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Step One: Sturgeon Resigns


The result of a closed session meeting of the Mendocino Coast District Hospital Board of Directors on November 14th: Wade Sturgeon has resigned his post as Chief Financial Officer (CFO) at the hospital, effective December 1st.

The November 14th multi-hour closed session was a continuation of a gathering the previous Thursday, November 9th. Sturgeon had gained approval of the MCDH Board just last June despite workplace harassment complaints from multiple employees. However, a federal lawsuit filed in late September by the hospital's former chief human resources officer may have served as a harbinger of a reversal of fortune for the CFO. That federal suit named Sturgeon, Chief Executive Officer (CEO) Bob Edwards, Board President Steve Lund, and MCDH as defendants in a filing that cited the False Claims Act. (See the October 25th edition of the AVA for more details about this case and what the False Claims Act entails.)

Sturgeon's dismissal means that at least two MCDH Board members have shifted their thinking away from an all out defense of the hospital's top two administrators. At the end of the November 9th closed session, Dr. Peter Glusker, who had previously stood out as the only board member questioning hospital administration, called for the termination of CEO Edwards as well. In addition, Glusker asked citizens who have concerns about Mr. Edwards' performance to send emails to all members of the board.

The November 14th meeting was also noteworthy for the defensive nature of public comments by three doctors on the MCDH staff. One of them, Dr. John Kermen, stated that the medical staff was fully in support of both Edwards and Sturgeon. Kermen also said that all the physicians at MCDH were supportive of the OB (obstetrics) Department. Of course, those words fly in the face of the fact that Dr. Kevin Miller, a board member, has publicly called for closing OB.

Equally disturbing were the words of Will Lee, director of medical staff services and Fort Bragg's Vice Mayor. Lee stated, “The misinformation that's spreading around this town that this hospital is suffering under this administration is just flat wrong. There's no distress in this hospital…”

Contrasted with Lee's description there are multiple MCDH employees out on stress leave, stress directly attributable to the behavior of Edwards and Sturgeon. In addition, a simple glance at recent board agendas discloses other employees filing complaints. The November 8th AVA piece by Cindy Richards, who worked under Sturgeon's direction, concludes with these words about the hospital's top two administrators, “These corrupt, contemptuous men are strutting around like saints begging for taxpayer subsidies claiming they’re necessary for the betterment of our community, while harassing, threatening, terminating and covering up unconscionable behavior.”

In her article Ms. Richards mentions attempting to schedule a meeting with Edwards last spring regarding some of her concerns, but never getting a response. In just the last few days at least two other employees have spoken to this writer about the same difficulty of pinning down Edwards.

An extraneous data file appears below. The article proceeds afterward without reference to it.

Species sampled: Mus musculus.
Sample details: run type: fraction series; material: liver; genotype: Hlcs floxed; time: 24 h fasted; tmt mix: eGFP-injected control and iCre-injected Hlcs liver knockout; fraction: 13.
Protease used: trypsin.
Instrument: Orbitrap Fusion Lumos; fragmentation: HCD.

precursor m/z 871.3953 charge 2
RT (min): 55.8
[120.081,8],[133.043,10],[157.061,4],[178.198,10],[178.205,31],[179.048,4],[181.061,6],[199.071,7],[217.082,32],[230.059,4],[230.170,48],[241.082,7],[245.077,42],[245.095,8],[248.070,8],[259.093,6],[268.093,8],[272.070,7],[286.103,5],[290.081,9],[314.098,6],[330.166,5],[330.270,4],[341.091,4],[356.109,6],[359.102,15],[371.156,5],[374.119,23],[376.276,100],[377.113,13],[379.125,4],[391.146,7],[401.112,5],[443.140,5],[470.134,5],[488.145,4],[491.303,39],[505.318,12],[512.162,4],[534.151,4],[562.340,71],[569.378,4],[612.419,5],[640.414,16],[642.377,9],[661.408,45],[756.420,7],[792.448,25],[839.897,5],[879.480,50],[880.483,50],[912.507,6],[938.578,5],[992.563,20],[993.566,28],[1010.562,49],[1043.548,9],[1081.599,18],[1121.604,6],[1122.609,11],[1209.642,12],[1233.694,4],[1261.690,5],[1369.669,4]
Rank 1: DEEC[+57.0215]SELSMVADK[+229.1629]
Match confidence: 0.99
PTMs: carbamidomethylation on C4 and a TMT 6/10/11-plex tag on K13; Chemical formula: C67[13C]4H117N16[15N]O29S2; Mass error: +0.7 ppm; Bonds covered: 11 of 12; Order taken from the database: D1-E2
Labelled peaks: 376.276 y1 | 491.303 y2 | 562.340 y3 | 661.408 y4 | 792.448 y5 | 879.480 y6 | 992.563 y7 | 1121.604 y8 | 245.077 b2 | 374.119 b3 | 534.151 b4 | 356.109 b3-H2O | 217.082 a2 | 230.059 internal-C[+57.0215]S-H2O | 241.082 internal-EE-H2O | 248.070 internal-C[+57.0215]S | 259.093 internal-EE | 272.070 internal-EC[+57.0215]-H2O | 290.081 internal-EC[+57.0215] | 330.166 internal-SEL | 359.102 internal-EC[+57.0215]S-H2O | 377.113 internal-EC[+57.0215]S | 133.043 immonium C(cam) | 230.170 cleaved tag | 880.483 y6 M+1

Multiple employees have confirmed that Edwards has told groups of employees not to respond to the public or press when asked questions about the hospital. Some employees described meetings with Edwards as utterly lacking in collegiality or sharing of professional ideas about what's best for MCDH. To the contrary, these meetings were described as “Talked to” sessions: Only Edwards talks, everyone else is expected to listen to the gospel according to the CEO.

In addition to the federal case filed by the former HR Chief, another employee is planning to file a separate federal lawsuit against Edwards. The exact basis for such a suit is unknown at this time.

In other matters, multiple employees from the manager level on down have recounted anecdotal evidence about Edwards placing so much pressure on some managers that their behavior changed from pleasant to intimidating and harassing toward subordinates.

Then there is the case of the relatively new plant services manager at MCDH. This man had been in charge of getting several major maintenance projects on the track toward completion. As far as could be seen he approached such projects as the central sterile system, HVAC (heating ventilation, and air conditioning), and ATS (automatic transfer switch) in a gung ho and transparent manner. He had regained the trust of OSHPD (Office of Statewide Health Planning and Development) officials, a trust that had been lost by MCDH for several years.

It is unclear what the exact reasons were, but the plant services manager was recently sacked, more or less without warning. One evening he was presenting to the board in his usual efficient manner, the next day he was out. At that point Edwards apparently took away the man's right to use the same hospital car he'd driven to work that morning, so that he had to call friends to help transport his personal belongings.

The ramifications of Sturgeon's departure on the federal lawsuit that is already in the judicial pipeline remains to be seen. The most logical conclusion is that severing ties with the CFO, while one step in the right direction, is also something of an admission of guilt.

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